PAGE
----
The doping scandal of Australia has depended with the news that two more leading trainers have had horses test positive for the outlawed blood doping drug cobalt chloride.

Recently, Peter Moody, who trained the legendary sprint mare Black Caviar, had Lidari return a positive swab over the specified threshold for cobalt chloride. Now, Melbourne Cup-winning trainer Mark Kavanagh and fellow Flemington handler Danny O’Brien, who has had three horses test positive, will face the Victoria Racing stewards after the findings. Moody has protested his innocence about use of performance enhancing drugs for his horses.

The latest news about Kavanagh and O’Brien emerged after their stables were given thorough inspection. Kavanagh’s positive sample was returned from Magicool after he was victorious in the Listed UCI Stakes at Flemington, the same day Lidari of Moody returned a positive test after running second in the Group One Turnbull Stakes. O’Brien had three horses which returned positive race day samples, including Bondeiger and the Qatar Racing-owned Caravan Rolls On and his other horse in question is De Little Engine, who was tested after winning at Ballarat on 22 November.

In a statement, Kavanagh said Racing Victoria had informed him that one of his runners, Magicool, had tested positive to a banned substance on October 4 last year. Kavanagh added this has come as a complete shock to him as he has always placed great emphasis on integrity and operating within the rules of racing. He further said we are, unfortunately, not the only stable in this situation and added that we are cooperating fully with the Racing Victoria Integrity Services Department to investigate how this could occur, and hopefully we will resolve the matter as soon as possible.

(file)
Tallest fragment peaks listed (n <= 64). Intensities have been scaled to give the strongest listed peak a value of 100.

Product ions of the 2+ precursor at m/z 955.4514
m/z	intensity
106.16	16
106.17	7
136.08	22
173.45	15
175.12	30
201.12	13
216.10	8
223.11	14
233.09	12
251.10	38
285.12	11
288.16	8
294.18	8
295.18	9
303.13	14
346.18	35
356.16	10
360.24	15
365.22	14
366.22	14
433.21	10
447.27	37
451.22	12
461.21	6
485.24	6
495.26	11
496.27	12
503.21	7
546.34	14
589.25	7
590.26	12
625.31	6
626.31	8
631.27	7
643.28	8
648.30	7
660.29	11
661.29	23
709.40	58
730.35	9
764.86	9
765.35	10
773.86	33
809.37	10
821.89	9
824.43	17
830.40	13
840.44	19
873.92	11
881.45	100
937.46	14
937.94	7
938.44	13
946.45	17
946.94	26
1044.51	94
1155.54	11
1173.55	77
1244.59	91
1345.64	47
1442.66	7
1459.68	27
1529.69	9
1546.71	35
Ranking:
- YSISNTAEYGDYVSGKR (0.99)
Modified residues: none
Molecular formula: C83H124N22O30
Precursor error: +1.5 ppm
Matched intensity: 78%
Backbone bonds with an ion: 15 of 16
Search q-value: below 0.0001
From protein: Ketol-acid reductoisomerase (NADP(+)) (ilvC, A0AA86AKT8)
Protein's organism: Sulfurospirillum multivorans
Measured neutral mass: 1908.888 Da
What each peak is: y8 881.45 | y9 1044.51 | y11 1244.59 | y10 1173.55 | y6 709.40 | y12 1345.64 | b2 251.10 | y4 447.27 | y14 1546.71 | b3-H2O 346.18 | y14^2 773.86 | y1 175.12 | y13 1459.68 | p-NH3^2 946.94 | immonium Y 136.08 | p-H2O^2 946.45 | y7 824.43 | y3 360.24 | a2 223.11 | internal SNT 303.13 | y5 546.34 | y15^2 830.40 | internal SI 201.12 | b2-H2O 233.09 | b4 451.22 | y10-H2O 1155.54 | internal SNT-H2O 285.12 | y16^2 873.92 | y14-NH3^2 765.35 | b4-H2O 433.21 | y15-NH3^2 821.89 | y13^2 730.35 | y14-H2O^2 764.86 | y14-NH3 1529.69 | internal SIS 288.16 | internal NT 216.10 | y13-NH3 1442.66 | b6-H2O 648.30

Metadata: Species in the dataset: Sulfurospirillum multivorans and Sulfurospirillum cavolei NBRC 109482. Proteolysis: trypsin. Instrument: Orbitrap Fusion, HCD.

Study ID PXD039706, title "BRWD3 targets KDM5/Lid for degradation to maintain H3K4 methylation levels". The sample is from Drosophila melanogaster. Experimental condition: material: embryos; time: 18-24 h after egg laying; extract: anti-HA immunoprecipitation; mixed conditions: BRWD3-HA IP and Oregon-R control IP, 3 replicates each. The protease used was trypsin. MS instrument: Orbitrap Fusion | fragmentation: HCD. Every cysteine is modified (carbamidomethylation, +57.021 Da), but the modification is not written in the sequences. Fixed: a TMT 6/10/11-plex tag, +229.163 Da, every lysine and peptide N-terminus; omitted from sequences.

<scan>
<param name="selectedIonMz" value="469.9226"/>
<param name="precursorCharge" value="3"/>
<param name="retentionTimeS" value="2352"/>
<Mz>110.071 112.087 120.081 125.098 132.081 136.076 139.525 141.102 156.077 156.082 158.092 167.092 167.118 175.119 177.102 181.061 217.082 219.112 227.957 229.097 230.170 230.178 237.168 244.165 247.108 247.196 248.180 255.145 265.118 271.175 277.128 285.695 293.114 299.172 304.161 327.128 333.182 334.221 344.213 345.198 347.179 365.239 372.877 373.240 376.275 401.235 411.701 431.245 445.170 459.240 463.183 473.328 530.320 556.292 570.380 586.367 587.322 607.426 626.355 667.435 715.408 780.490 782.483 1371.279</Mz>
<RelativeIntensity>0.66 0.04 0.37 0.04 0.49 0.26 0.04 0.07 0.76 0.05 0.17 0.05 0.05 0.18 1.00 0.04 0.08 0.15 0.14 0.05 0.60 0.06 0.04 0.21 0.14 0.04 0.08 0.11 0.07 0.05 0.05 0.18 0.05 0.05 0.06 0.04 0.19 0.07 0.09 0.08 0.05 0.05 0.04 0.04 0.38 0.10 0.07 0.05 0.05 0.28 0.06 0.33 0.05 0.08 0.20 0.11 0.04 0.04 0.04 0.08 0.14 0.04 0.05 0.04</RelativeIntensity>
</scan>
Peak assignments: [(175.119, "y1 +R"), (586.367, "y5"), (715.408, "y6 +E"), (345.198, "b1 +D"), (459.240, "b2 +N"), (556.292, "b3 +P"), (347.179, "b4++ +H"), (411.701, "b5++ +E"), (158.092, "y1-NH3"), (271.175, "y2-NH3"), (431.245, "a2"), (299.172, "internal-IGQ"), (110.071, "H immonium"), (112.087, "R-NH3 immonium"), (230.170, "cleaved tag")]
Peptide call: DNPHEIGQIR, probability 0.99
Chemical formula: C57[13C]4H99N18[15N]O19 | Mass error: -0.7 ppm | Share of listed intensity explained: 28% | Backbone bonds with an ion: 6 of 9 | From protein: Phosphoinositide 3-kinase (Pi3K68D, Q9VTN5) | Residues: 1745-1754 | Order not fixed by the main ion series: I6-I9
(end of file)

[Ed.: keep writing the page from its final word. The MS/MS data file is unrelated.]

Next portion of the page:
O’Brien remarked obviously we were disappointed and very surprised and added that three of our runners have got levels elevated above the threshold for cobalt when they’ve been at the races. O’Brien also remarked that we are trying to ascertain how this has occurred and it couldn’t have occurred through our normal feeding and treatment practices. He went on to remark that we are forensically examining everything and we are trying with the help of the stewards trying to place these readings in the context of how they have got as high as they have. He said obviously there is a cluster and something may come to light to explain it and it is a dynamic area.

In a statement, Racing Victoria chief steward Terry Baily said following receipt of Racing Analytical Services Limited’s report we are conducting investigations into the circumstances that led to the elevated levels of cobalt being detected in race-day samples taken from horses from the Moody, Kavanagh, and O’Brien stables. Baily added it is now our priority to gather all the facts to determine the circumstances surrounding each case and said we will not be putting a timeline on the completion of this process and will not be commenting on the specifics of each case whilst our investigations continue. He also commented that our investigations will determine whether any or all of the trainers will be charged with a breach of the rules of racing and they have the presumption of innocence and are free to continue racing at this time.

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